This post is the second in a series on bike commuting and covers some of the "how" related to bike commuting. Other posts include Why?, Safety, and Weather Issues.
If I had a nickel for every time someone asked me "What kind of bike should I buy?" I would be a rich man.
The short answer is: whatever bike that you will ride the most. Does that sound odd? The most expensive bike in the world is the one you never ride. I'll write up a longer article around bikes later on but here are the basics:
- Fit: this is first-A-#1 important. If your bike doesn't fit then you will be miserable and might even develop muscular, skeletal, or posture related issues. And you probably won't ride it very often. A good bike shop will start with fit (probably charging you for it) and move on to bike models from there.
- Bike type: Off-road, touring, road racing, TT/Tri bike... the list goes on. If you are training for triathlons then you have to ask yourself: do you want a tri bike that you can use for commuting or a commuter bike that can be used for triathlons? I went somewhere in the middle: a carbon road bike that doubles as a good-weather commuter with clip-on aero bars for tri racing.
- Find a good LBS (local bike shop). A good LBS will find the best bike that fits your body and for the type of riding you will doing. After the sale be sure to patronize them for accessories, clothing, and maintenance since their margins on bike sales are razor thin. When you need them in a pinch that relationship can help you get expidited maintenance/repairs and the only thing it will cost you is a dozen doughnuts extra.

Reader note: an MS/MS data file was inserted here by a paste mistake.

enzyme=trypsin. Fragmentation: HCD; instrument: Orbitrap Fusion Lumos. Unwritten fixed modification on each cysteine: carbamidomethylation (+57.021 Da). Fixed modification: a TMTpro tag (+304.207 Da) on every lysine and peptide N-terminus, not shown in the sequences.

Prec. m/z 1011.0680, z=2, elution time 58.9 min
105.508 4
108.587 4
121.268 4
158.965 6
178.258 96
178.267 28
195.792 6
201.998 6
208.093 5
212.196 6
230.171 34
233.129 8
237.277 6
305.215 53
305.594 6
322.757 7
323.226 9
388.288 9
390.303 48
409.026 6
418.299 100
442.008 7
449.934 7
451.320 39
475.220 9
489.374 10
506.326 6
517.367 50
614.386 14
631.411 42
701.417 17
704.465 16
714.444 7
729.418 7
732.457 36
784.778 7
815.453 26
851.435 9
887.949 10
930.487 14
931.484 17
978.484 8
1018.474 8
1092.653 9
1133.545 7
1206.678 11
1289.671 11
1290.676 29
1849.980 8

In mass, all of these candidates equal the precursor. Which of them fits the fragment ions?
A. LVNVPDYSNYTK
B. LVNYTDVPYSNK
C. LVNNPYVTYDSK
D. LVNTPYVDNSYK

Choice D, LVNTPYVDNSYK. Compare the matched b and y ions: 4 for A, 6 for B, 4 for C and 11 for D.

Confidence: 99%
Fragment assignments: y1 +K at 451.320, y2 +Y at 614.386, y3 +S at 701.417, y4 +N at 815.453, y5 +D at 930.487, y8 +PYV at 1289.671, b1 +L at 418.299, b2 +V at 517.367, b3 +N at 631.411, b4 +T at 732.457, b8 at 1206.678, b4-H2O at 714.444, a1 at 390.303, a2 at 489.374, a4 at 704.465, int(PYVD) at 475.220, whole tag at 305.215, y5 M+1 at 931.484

- Test Ride: Narrow down your selection to 2-3 bikes and then take them out for a ride. And I'm not talking about a 5-10 minute trip around the block. Get out on a trail or road and spend a good hour-plus in the saddle. Do you like the way it handles? Does it shift smoothly? Do you like the saddle? (most places will switch out saddles)
- Ride it early and often. Most shops will work with you to fine-tune your setup in the first month or so, even switching out components or saddles with minimal cost (unless you upgrade). They are less likely to do this if you let the bike sit for 6 months before you decide you need a 135mm saddle instead of a 125mm.
One last word on shoes: if you are new to riding get yourself a good pair of bike shoes. Cleat type is subjective but most any will work in the long run. Your pedal power will increase tremendously, especially on hills. Don't believe me? Borrow a pair from a friend or try a test ride at your LBS and you will be convinced. On my first climb up Sahalee Way (a local street hill near my house) I cut over 3 minutes off my time (1 mile, 10% average grade). And the next day I couldn't stand up from the muscle soreness. Don't make that mistake and ease into climbing big hills.